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Can You Safely Apply Potash Ahead of Soybeans?

Dan Kaiser

University Minnesota Extension nutrient management specialist

After a few comments and questions I received, I wanted to circle back to a previous blog post on chloride and its impact on soybean yield. One area I have been researching, thanks to funding from the Minnesota Soybean Research and Promotion Council, is chloride and how much of an impact it can have on reducing soybean yield potential in northern climates. Potash is the major source of potassium (K) for crops across the country and is roughly 50% chloride by weight. I wanted to circle back to this topic after several questions related to potash and possible alternatives for soybean if K needs to be applied.

Is there an alternative to potash that can be used?

Potash is the most economical source of K for crops as it contains the highest concentration of K2O, by mass (60% K2O), of all K fertilizer sources. The next closest fertilizer source is potassium sulfate, which is 50-51% K2O by mass. Potassium sulfate is not always readily available and is subsequently going to cost more per unit of K2O. However, potassium sulfate is 17-18% sulfur (S) and can supply both nutrients to crops, reducing the need for additional sulfur to be applied. A side benefit from potassium sulfate is that it is a sulfur fertilizer source that will not acidify the soil, which can occur when ammonium sulfate and elemental sulfur are applied. While there are certain benefits to the product, supply is the most challenging issue. Other fertilizer products, like Sul-Po-Mag (also known as K-Mag) or polyhalite, have been tested but contain lower concentrations of K2O and would not be ideal when high rates of K are needed for a crop.

The university is testing higher rates of chloride than what I typically apply. Should I still be concerned?

In 2020, we found significant yield reductions when 500 pounds of chloride was applied, which roughly equates to a half ton of potash per acre, much more than a grower will apply. The reason we used this high of a rate is to increase the potential we will encounter yield reductions and to get a better idea of how large those yield reductions could be. Setting up a worse case scenario situation and analyzing multiple sites of data together helps us to detect small differences in soybean yield. I will be continuing this work in 2020 and will be comparing more rates of chloride to better identify more precise tolerances so that we can suggest rates of potash that will increase soybean yield.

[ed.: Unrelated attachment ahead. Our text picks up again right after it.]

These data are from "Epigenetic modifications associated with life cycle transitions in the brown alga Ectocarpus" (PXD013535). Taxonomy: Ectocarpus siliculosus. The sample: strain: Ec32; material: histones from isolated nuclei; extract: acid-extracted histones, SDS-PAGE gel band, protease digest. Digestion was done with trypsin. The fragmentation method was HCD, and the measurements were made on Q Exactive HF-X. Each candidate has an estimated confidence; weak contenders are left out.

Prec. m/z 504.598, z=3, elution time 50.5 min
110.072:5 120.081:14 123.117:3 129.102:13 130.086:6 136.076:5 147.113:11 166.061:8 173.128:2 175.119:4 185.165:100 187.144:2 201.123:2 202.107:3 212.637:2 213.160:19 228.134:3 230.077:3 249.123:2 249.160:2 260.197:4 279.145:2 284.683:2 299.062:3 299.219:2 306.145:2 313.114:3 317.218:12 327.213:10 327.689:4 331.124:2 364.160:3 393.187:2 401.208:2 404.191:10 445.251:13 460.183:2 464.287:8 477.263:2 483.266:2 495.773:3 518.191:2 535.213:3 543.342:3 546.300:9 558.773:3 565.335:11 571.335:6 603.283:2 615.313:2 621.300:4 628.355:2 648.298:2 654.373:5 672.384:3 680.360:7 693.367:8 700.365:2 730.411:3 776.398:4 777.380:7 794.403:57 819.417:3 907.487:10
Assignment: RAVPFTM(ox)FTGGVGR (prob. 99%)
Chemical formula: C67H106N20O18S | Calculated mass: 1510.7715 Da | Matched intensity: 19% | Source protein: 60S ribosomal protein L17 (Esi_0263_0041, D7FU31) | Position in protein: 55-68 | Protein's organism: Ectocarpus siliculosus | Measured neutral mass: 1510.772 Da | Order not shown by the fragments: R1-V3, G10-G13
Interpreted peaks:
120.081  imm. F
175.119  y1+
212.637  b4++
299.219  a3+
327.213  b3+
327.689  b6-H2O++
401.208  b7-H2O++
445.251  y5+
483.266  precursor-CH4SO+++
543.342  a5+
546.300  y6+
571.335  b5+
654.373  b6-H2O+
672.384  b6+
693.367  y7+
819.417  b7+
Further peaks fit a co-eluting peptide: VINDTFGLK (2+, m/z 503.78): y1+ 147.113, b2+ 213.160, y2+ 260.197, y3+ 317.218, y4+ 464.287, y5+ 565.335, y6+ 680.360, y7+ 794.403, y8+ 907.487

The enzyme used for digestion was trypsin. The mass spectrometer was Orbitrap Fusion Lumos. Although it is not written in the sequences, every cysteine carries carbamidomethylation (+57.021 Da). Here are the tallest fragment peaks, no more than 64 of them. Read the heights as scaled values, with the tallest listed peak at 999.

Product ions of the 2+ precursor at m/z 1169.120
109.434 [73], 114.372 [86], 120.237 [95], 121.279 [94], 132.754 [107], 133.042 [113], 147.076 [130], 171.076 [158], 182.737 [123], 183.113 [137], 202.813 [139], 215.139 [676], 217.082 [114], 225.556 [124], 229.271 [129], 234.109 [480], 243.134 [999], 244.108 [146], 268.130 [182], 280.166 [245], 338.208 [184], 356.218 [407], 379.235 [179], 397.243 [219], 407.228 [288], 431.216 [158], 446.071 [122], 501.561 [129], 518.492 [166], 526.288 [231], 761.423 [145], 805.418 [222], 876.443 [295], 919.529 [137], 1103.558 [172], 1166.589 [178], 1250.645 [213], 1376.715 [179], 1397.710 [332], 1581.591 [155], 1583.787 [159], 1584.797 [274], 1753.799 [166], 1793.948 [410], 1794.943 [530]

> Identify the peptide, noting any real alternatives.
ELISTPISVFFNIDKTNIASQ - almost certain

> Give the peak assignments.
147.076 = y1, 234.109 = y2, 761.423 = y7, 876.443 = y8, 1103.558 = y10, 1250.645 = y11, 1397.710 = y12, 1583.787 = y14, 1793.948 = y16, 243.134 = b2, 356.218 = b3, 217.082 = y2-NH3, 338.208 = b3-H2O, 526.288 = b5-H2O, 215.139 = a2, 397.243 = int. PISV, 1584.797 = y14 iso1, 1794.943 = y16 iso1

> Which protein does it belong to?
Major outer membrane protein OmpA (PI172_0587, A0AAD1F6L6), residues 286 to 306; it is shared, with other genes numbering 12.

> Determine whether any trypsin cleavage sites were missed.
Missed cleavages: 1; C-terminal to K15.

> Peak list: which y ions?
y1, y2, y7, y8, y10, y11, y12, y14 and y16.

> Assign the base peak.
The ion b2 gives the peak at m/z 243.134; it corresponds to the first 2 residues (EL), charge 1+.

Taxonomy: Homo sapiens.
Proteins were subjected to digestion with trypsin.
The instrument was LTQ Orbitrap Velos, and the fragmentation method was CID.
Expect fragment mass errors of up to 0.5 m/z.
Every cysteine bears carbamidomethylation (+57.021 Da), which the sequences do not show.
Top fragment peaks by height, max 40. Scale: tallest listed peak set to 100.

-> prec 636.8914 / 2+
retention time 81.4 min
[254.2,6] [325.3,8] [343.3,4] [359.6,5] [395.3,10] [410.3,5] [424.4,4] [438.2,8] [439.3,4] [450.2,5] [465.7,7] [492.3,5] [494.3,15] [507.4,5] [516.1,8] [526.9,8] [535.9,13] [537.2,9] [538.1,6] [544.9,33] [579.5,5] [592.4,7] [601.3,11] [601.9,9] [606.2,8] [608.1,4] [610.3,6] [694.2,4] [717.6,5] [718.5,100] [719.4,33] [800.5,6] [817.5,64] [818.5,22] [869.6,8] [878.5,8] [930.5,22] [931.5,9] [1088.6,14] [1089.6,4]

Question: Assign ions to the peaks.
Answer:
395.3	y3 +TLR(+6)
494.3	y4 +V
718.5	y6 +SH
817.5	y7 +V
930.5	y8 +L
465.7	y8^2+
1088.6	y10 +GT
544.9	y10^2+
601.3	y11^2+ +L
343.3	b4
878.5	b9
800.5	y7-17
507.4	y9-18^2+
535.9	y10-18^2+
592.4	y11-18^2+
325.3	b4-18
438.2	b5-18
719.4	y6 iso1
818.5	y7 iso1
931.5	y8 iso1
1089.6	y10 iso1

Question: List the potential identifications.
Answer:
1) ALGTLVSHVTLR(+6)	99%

What should I do if I need to apply potash to soybean?

If the soil test indicates that K concentration is low and the crop will respond to K, it should be applied regardless of the source.

Long-term research trials were established in 2017 at University of Minnesota Research and Outreach Centers (ROCs) in Crookston, Lamberton, Morris, and Waseca. Potash was applied ahead of soybean and wheat or corn, depending on the location, at one to two times the estimated K removal for the two-year rotation (100 or 200 pounds K2O). Soybean grain yield was lower at two of the locations where soil test K was 200 ppm or greater while yield was higher at two locations where soil test K was 170 ppm or less. When yield was lower, the rate of K applied was not important. What this data indicates is that in K-responsive situations, you do not have to worry about the source of K to apply. However, in a strictly soil test maintenance-based system, avoid applying any more than 100 pounds of potash per acre if you are applying ahead of the soybean crop.

Any potential reduction in soybean yield from the application of chloride in potash seems to be effectively managed through managing the rate and time of fertilizer application and does not require changing the source we apply. Over time, it may be possible that other forms of fertilizer, such as potassium sulfate, do become available. The intention of past posts on soybean and chloride was not to alarm crop producers and suggest radical changes to their fertilizer management. Instead, consider that there may be an issue and that small changes in management may be needed to reduce the likelihood of yield reductions.